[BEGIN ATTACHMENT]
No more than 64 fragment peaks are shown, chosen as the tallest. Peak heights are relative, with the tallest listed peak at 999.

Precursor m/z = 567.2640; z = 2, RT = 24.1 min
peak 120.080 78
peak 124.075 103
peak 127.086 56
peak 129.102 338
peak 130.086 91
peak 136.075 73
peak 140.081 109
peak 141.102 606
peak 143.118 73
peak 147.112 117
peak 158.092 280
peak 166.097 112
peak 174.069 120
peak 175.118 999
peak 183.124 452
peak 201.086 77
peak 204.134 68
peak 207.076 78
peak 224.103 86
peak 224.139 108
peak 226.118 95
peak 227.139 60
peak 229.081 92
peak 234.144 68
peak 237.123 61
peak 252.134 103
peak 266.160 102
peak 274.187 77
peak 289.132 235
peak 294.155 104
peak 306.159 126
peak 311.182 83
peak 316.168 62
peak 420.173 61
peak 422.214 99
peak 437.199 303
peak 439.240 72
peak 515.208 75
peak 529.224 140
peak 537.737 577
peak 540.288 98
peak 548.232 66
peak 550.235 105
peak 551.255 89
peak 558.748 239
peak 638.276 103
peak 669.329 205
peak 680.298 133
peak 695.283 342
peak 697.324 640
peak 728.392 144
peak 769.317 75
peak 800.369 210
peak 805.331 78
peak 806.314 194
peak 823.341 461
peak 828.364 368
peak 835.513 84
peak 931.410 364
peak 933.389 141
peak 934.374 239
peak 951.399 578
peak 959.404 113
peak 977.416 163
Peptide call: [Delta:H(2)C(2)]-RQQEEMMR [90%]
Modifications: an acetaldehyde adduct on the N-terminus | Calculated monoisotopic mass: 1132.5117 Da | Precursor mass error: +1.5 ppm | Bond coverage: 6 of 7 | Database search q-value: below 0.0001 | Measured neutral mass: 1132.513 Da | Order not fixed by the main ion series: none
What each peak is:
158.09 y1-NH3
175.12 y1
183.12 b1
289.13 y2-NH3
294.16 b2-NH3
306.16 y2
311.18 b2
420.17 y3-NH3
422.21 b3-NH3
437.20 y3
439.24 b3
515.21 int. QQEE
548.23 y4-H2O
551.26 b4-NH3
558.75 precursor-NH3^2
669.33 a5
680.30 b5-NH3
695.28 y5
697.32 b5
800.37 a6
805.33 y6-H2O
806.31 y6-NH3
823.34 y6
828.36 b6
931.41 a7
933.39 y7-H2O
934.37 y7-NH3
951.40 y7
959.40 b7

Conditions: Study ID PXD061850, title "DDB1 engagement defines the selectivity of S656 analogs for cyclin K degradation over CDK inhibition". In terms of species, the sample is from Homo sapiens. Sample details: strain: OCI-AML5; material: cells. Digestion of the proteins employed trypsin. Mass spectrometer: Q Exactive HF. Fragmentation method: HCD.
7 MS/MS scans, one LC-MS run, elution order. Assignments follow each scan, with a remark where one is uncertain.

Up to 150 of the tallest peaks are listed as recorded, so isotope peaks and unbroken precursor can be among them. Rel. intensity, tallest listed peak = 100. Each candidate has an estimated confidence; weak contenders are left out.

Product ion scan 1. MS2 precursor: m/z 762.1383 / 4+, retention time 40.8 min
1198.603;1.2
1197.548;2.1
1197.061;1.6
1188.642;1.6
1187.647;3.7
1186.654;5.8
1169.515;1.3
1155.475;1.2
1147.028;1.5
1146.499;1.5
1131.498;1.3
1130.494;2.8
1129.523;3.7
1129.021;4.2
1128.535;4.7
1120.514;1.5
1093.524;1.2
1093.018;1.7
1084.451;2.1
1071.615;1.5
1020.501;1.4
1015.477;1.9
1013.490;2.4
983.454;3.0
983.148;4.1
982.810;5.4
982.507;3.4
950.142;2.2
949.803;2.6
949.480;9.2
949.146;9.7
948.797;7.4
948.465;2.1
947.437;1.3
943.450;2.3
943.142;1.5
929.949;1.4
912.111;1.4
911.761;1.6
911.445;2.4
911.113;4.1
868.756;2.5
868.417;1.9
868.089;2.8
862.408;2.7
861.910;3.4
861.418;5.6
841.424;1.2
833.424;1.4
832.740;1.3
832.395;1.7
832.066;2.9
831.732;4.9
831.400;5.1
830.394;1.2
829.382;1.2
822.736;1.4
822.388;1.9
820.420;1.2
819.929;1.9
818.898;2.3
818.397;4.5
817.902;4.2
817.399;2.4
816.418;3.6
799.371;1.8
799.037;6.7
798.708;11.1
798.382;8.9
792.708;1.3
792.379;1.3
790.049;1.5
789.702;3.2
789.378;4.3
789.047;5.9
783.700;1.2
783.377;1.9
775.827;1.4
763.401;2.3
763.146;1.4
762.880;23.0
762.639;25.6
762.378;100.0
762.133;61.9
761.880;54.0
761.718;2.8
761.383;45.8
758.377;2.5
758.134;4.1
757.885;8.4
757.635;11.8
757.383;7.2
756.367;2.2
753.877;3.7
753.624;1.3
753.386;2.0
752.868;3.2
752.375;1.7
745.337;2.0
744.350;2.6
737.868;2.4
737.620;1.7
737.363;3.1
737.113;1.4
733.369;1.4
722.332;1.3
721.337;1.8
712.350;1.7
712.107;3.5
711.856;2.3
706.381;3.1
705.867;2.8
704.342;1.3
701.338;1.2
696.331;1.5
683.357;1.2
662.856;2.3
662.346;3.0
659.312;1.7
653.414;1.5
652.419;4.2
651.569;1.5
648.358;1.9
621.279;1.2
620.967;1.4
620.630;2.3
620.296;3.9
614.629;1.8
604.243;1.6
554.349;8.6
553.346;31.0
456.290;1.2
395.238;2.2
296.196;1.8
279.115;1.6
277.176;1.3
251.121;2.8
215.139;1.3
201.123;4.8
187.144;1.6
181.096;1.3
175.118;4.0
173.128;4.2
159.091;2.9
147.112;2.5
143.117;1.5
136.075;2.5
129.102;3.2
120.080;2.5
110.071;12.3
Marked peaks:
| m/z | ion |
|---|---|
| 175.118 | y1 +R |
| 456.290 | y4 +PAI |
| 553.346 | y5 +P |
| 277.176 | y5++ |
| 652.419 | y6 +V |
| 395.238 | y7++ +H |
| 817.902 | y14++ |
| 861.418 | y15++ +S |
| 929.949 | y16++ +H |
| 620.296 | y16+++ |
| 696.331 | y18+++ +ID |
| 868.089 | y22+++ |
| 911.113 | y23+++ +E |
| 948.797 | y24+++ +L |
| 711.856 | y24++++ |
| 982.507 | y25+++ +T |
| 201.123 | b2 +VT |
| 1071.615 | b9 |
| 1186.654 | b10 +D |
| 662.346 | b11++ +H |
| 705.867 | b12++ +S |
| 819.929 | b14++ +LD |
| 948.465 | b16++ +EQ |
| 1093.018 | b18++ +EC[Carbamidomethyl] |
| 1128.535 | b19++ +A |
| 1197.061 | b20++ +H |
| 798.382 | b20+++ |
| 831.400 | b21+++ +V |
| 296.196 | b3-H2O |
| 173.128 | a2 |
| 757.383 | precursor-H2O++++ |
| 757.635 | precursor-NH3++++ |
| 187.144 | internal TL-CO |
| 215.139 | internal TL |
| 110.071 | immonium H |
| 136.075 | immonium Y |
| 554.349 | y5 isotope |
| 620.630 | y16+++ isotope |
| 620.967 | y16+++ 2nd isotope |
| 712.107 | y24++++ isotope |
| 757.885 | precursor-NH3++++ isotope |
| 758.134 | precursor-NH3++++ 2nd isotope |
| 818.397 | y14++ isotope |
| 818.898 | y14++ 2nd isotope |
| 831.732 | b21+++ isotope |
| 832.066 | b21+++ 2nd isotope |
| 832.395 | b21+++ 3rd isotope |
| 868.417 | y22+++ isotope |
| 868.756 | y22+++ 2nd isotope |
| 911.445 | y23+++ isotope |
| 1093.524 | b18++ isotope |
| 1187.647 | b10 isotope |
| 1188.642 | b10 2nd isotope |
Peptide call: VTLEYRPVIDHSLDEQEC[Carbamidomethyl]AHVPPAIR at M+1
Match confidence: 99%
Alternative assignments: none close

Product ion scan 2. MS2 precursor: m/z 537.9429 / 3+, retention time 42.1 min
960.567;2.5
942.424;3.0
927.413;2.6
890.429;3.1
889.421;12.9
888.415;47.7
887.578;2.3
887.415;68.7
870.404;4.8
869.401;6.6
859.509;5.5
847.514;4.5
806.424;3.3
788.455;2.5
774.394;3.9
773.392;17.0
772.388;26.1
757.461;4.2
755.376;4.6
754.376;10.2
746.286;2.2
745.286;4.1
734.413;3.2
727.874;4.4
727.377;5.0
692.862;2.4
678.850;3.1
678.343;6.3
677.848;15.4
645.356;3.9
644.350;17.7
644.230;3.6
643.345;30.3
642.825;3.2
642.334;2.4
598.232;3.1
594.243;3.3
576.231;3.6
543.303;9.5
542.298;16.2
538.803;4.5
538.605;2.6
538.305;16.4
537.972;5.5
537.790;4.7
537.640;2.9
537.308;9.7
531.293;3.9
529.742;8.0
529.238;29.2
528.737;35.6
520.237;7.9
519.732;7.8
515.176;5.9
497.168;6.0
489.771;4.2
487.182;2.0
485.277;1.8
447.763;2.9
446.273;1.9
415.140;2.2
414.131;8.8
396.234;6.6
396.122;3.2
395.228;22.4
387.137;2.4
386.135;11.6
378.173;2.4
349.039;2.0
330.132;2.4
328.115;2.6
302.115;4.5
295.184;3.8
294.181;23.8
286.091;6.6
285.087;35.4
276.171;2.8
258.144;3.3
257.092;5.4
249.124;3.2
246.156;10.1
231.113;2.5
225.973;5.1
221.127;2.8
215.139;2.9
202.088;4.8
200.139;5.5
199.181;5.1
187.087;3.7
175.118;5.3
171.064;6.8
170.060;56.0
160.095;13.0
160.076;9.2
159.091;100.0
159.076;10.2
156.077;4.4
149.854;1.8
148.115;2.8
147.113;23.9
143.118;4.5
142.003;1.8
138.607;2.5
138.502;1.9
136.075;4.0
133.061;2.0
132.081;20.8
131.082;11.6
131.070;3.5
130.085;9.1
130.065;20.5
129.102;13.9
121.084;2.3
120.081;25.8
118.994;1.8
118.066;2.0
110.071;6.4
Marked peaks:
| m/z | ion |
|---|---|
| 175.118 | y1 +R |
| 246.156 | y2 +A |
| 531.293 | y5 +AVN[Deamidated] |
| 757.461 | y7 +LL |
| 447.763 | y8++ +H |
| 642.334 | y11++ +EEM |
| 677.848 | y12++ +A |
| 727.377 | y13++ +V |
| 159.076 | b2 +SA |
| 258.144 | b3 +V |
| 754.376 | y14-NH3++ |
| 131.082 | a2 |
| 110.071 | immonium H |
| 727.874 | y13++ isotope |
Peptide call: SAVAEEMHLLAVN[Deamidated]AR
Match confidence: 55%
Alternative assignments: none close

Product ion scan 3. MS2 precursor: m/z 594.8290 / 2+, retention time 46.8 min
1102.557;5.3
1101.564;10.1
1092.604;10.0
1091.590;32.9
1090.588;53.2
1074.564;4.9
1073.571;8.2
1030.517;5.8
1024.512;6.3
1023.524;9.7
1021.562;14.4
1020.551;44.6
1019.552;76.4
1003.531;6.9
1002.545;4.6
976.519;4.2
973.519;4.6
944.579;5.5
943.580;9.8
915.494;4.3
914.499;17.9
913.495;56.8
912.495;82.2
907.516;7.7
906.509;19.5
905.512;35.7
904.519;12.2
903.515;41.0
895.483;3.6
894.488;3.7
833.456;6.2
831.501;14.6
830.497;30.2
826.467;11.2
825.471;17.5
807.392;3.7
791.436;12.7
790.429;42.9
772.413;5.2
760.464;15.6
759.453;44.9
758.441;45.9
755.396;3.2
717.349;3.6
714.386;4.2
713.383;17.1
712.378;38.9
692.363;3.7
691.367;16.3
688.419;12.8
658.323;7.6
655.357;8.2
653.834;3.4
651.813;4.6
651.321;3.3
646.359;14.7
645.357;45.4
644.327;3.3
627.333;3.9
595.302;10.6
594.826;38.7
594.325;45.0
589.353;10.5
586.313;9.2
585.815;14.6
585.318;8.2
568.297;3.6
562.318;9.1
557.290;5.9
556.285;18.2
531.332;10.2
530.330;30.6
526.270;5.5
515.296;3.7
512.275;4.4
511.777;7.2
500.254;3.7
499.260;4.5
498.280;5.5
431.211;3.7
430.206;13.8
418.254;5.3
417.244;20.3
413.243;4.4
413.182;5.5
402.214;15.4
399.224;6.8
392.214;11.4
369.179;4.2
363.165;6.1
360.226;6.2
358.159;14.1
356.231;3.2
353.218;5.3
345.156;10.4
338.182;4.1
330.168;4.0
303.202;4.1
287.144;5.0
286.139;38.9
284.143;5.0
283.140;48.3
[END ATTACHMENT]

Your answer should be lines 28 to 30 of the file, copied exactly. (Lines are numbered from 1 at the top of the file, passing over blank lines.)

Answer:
peak 252.134 103
peak 266.160 102
peak 274.187 77